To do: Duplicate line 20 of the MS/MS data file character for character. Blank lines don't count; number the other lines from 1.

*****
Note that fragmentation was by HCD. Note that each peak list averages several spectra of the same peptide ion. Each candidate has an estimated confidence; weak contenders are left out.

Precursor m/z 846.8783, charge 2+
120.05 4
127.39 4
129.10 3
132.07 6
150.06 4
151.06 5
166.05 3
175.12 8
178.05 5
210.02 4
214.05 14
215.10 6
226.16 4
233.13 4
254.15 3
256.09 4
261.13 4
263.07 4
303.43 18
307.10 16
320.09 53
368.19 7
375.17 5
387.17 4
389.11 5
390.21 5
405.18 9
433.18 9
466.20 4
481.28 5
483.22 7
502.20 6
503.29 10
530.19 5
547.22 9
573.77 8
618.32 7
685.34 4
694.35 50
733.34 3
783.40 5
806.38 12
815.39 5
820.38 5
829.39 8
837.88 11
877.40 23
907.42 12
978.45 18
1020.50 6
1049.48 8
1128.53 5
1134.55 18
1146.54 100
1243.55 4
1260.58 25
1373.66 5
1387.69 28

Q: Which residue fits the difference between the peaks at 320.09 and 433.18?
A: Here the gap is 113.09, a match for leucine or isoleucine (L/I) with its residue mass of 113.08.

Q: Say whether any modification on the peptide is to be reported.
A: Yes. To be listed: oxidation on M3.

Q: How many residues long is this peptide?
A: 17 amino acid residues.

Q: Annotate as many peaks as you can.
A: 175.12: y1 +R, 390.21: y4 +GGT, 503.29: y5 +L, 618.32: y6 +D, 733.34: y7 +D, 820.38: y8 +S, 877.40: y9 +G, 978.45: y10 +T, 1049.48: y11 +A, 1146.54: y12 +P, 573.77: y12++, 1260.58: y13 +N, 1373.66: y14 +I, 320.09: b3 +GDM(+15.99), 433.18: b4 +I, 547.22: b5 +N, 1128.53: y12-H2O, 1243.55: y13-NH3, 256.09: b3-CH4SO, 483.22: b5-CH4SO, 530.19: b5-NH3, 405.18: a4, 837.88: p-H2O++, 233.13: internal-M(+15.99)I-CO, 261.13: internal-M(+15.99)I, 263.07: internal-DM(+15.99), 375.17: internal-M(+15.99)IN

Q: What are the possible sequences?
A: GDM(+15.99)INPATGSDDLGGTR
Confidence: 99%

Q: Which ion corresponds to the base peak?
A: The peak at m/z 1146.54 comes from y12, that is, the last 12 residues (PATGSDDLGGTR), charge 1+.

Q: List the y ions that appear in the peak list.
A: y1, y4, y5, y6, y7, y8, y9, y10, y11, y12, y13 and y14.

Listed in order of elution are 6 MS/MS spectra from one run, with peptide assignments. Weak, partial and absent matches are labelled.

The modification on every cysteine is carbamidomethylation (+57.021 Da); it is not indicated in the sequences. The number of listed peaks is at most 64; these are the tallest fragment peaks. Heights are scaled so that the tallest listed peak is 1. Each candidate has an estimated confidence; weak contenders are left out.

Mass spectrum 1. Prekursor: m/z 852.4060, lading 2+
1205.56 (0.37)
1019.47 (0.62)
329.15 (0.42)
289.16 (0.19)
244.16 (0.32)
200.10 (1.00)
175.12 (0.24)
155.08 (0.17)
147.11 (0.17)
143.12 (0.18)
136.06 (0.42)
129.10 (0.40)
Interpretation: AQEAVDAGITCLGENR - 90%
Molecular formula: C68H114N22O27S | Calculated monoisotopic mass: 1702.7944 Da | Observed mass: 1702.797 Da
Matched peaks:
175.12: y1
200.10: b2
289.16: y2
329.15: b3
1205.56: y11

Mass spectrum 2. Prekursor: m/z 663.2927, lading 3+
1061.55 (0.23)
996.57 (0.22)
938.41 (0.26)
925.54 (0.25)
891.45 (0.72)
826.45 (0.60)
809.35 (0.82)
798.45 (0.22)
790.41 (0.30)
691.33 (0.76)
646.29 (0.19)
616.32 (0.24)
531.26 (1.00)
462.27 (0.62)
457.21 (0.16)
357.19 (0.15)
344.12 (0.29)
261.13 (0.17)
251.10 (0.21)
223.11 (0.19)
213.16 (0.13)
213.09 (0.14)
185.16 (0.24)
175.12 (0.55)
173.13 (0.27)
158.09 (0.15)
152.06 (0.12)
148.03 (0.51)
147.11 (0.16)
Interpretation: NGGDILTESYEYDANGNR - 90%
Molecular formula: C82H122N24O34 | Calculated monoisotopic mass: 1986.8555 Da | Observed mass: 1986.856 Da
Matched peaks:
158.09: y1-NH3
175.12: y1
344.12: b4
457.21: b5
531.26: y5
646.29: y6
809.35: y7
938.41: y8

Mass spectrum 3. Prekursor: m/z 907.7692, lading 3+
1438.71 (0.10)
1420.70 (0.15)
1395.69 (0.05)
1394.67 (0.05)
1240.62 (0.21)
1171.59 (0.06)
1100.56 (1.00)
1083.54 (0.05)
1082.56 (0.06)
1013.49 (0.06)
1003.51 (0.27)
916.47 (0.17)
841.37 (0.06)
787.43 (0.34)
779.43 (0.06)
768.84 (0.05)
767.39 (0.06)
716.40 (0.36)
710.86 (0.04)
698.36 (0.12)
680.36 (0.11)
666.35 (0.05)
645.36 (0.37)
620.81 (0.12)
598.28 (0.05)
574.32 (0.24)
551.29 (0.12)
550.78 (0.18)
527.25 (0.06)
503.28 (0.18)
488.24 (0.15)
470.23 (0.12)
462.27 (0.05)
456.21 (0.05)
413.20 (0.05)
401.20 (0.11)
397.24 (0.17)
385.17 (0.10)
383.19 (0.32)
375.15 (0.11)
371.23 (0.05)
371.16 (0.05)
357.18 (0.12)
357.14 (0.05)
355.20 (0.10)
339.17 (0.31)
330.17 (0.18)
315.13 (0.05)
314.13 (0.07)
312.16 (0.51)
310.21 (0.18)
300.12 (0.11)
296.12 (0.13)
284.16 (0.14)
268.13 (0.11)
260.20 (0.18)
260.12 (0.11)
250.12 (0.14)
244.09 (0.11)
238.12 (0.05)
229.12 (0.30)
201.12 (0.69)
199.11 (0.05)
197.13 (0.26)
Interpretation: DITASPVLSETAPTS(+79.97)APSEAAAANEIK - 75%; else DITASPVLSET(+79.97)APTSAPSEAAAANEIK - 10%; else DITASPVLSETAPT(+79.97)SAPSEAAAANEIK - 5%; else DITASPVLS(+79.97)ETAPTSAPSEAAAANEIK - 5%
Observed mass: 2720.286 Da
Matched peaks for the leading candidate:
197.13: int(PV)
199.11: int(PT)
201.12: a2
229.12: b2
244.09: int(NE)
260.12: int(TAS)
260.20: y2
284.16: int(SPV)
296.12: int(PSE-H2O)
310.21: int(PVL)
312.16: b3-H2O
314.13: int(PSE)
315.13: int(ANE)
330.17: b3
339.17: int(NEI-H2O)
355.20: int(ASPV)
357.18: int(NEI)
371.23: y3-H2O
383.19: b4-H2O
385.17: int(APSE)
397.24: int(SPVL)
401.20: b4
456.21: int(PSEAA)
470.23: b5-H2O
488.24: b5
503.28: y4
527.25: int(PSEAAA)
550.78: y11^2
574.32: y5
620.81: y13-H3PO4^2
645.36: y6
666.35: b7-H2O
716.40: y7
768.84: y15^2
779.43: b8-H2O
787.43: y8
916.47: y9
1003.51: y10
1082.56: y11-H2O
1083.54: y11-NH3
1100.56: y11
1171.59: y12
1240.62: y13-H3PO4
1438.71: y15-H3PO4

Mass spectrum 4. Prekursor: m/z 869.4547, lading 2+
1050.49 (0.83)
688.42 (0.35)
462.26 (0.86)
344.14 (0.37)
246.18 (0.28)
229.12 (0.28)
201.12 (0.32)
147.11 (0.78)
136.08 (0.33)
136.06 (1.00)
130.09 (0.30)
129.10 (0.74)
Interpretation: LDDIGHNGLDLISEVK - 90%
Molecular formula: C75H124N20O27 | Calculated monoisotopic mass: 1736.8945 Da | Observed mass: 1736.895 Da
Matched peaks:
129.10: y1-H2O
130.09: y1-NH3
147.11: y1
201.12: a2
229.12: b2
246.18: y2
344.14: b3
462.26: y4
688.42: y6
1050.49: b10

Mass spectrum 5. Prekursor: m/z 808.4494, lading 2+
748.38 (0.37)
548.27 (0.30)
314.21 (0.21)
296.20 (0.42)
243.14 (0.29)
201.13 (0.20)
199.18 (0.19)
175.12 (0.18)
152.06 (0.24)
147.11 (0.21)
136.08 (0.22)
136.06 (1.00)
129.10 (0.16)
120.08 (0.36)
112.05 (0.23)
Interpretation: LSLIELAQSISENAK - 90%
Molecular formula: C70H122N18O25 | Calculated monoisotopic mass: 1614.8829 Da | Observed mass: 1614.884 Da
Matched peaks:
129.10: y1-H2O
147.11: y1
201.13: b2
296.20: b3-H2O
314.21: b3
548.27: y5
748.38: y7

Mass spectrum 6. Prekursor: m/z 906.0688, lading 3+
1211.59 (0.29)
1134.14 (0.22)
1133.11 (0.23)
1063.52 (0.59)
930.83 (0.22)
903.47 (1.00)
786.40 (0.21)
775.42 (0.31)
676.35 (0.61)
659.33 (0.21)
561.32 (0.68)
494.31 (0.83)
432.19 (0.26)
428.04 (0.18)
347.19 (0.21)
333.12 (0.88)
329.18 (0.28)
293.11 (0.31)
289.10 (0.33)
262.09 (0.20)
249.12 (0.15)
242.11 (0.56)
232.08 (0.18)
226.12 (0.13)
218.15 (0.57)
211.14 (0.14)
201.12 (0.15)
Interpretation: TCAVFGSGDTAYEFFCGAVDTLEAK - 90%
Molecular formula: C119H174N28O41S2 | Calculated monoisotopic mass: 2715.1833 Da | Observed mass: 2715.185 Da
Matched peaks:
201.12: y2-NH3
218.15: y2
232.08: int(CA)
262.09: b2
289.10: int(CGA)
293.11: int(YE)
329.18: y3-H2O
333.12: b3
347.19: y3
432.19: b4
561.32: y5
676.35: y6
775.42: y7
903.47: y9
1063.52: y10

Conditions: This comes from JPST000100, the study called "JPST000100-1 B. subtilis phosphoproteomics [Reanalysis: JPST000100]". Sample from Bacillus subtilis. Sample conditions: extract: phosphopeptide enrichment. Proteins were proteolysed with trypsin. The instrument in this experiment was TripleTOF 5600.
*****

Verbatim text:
263.07 4